By now the press are reporting widely the case of Alas Al-Wray (FD10C00445 LB of Islington v Al Alas and Wray Approved Judgment 19 April 2012). Not many other than lawyers will have the fortitude to get all the way through the judgment, which is extremely lengthy and medically technical. But it is a shocking and very sad story and it is hard to imagine the awful ordeal that these two young parents have had to endure. I briefly saw a BBC interview with them, and they were dignified and brave. I hope very much that they are offered support to integrate their daughter into their family at long last.
I was struck though by a commentary piece by Camilla Cavendish in yesterday’s Times in which Ms Cavendish suggests that this is a case demonstrating how things have gone wrong. Yes, this is a case where things have gone terribly wrong from the perspective of the parents and the child concerned. But is it a case which demonstrates how the system has gone wrong?
Ms Cavendish states that “As Mrs Justice Theis’s judgment implies, Rohan Wray and Chana al-Alas might never have suffered in this way had social workers and experts not rushed to think the worst“. I don’t think that is what the judgment implies at all. The medical experts on the ground were at the time clearly indicating the possibility, indeed likelihood, of non-accidental traumatic injury. What were the social workers to do, reliant as they were upon expert medical evidence? That the weaknesses in the medical evidence and opinion have been exposed was a result of the exhaustive criminal and family proceedings processes, only just concluded. Cavendish wonders “How can it have been in the little Jayda’s interest to be wrenched from her mother and placed in care for 18 months?” But she neglects to mention that the criminal proceedings were ongoing until acquittal as recently as 9 December 2011. The care proceedings, which concluded this week, were ongoing for only 4 months above and beyond that prosecution and in that space of time vast resources were ploughed into a hearing of several weeks duration involving the most eminent experts in a range of fields and a raft of highly experienced counsel – in order to ensure that this child was not removed permanently from her parents unless it was truly justified. It is easy to say now that it was not in her interests to be removed, but neither the court nor social services have the luxury of hindsight when making decisions designed to protect children who may be at very serious risk of harm.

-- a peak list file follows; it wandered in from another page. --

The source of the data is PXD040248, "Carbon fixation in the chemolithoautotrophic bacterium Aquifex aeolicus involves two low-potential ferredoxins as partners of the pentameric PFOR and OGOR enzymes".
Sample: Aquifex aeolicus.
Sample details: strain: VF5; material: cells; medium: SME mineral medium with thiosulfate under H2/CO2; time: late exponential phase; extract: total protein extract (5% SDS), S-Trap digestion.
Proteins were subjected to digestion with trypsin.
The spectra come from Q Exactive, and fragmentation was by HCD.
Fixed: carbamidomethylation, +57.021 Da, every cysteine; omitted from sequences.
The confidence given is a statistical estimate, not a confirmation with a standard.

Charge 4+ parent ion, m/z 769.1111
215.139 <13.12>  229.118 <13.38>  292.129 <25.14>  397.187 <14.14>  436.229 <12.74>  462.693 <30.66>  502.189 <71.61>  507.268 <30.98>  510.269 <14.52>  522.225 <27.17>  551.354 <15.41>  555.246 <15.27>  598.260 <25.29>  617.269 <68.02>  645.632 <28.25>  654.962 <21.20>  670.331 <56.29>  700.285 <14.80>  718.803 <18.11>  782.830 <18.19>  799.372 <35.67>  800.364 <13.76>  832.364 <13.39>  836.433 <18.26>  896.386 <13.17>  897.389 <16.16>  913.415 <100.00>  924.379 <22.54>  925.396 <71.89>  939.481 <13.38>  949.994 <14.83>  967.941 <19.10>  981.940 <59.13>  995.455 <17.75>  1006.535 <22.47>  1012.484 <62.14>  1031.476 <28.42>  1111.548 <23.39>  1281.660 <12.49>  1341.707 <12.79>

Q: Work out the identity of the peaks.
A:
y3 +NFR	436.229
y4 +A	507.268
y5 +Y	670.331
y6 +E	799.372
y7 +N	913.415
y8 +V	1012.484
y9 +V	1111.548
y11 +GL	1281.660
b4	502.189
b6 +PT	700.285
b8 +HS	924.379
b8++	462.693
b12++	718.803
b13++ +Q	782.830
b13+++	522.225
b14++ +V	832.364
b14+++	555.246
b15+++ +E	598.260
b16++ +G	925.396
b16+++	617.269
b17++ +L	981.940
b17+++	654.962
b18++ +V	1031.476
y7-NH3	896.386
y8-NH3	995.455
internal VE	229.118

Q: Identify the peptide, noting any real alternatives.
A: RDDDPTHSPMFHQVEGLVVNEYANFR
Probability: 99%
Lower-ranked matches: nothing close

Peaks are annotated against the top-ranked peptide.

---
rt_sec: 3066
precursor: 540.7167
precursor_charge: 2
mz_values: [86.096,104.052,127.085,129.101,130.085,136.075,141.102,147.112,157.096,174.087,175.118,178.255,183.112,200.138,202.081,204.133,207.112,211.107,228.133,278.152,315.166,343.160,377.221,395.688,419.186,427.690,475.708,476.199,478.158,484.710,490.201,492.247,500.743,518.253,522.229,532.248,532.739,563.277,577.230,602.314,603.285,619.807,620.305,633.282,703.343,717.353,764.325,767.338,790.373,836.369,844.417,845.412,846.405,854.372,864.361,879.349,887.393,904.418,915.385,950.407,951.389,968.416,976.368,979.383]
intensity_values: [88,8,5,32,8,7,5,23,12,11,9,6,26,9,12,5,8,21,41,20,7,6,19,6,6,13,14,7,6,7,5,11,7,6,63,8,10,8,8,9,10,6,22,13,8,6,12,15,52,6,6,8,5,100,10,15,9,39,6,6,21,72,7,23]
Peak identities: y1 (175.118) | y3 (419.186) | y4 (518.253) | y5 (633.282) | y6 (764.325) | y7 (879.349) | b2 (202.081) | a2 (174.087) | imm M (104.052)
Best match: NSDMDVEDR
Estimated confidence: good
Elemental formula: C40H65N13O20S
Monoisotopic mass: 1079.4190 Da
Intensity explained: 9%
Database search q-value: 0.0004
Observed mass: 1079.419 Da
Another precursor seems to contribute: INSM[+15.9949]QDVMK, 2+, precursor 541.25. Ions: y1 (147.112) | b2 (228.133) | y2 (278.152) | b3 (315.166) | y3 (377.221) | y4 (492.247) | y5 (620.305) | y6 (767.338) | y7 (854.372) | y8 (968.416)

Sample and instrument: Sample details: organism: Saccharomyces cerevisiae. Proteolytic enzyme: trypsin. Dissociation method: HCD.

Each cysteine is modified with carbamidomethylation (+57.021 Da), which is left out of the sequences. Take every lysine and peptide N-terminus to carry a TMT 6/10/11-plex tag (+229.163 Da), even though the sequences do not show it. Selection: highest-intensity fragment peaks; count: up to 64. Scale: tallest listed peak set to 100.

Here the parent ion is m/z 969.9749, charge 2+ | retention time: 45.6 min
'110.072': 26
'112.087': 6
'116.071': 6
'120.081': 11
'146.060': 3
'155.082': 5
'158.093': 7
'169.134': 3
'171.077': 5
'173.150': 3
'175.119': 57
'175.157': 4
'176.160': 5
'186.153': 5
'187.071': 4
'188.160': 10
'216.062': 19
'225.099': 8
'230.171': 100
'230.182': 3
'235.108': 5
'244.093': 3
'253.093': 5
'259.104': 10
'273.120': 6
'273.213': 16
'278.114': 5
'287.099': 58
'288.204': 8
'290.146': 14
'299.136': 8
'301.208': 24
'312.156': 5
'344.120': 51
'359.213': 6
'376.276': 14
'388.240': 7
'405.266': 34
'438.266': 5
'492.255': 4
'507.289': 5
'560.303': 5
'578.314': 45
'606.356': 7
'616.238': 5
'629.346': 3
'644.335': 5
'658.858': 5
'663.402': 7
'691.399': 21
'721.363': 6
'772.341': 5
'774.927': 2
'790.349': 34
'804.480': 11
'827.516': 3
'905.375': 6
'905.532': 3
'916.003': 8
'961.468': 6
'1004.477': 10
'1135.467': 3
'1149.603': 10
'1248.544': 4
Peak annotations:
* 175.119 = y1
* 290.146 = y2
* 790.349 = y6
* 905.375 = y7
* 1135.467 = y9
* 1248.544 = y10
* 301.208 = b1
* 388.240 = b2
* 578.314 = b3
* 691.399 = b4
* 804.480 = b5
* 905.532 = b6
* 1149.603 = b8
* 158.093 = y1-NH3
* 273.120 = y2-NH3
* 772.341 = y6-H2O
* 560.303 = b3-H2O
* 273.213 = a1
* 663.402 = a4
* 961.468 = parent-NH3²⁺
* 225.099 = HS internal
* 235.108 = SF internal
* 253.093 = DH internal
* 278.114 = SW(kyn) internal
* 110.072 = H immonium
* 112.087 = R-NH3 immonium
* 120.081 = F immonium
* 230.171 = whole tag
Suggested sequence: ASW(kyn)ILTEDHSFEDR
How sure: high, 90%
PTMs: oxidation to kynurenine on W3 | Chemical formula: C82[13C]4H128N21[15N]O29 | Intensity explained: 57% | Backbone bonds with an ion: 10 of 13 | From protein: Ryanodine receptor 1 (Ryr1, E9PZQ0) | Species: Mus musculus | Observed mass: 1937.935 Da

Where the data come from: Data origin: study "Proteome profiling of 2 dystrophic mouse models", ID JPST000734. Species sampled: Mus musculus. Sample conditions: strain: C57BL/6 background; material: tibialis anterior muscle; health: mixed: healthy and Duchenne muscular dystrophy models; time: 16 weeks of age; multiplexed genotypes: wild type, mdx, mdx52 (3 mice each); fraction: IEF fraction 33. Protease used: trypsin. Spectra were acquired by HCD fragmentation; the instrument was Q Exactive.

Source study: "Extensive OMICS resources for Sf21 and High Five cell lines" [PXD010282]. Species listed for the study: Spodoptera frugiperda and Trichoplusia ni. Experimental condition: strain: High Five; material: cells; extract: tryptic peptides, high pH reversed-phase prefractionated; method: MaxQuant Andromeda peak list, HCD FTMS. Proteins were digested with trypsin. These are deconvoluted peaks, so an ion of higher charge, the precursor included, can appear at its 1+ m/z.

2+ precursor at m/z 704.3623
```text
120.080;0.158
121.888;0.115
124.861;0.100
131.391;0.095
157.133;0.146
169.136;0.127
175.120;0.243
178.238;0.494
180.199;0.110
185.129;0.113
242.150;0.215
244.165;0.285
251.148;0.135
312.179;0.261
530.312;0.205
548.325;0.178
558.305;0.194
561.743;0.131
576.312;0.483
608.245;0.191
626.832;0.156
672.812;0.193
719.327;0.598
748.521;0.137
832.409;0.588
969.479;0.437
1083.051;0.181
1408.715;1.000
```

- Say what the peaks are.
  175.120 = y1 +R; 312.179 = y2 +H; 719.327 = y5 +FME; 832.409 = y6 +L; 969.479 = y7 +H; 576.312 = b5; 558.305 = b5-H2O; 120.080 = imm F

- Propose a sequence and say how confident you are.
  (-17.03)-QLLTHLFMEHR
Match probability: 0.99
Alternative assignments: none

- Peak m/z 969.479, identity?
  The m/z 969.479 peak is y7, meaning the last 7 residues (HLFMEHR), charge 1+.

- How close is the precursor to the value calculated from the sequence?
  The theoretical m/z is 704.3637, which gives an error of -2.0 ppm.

Cavendish asks, apparently rhetorically, “How can Islington Council have continued to imply that the parents had killed her brother, after they had been cleared at the Old Bailey?” But there is an answer which deserves to be stated: because the Local Authority has a statutory duty to protect children, and in cases where there is medical evidence supporting this kind of fatal non-accidental injury it is the responsibility of the Local Authority to put the matter before the court for a finding. Had the Local Authority adopted a “pick and choose” approach to the widely varying medical opinions it would have run a very serious risk of picking the “wrong” answer.
This criticism of the process is partly borne out of a misunderstanding of the nature of an acquittal. Elsewhere in the piece Cavendish refers to “a verdict of innocence“. Of course no such thing exists in this jurisdiction. A verdict of “Not Guilty” is emphatically NOT a verdict of innocence. It is confirmation of the fact that the case could not be proved beyond reasonable doubt. Mrs Justice Theis’s findings, based on the balance of probabilities, are closer in nature to a “verdict of innocence” than is a criminal acquittal, and it is as a result of her findings that the Local Authority’s power to hold this child in foster care has been revoked.
If we want family courts to treat acquittals as a “verdict of innocence” rather than considering the matter on the balance of probabilities then there must be statutory reform through Parliament to enable the courts to take that approach. But to do that requires us either to adopt the view that all those who “get off” are innocent (think Stephen Lawrence case), or to accept the risk that children will be returned to abusive and potentially murderous parents. Is that what we want?
This case is a reminder of the complexity of these cases, and of the fact that much is unknown even for the most expert in their fields. It is right that the judgment should have been published in full: to vindicate the long suffering parents, to air the failings of the treating medical professionals and to allow public debate about the medical complexities arising. But also for another reason: to demonstrate that the family court works hard to produce the right outcome, even though the process is full of anguish for all concerned.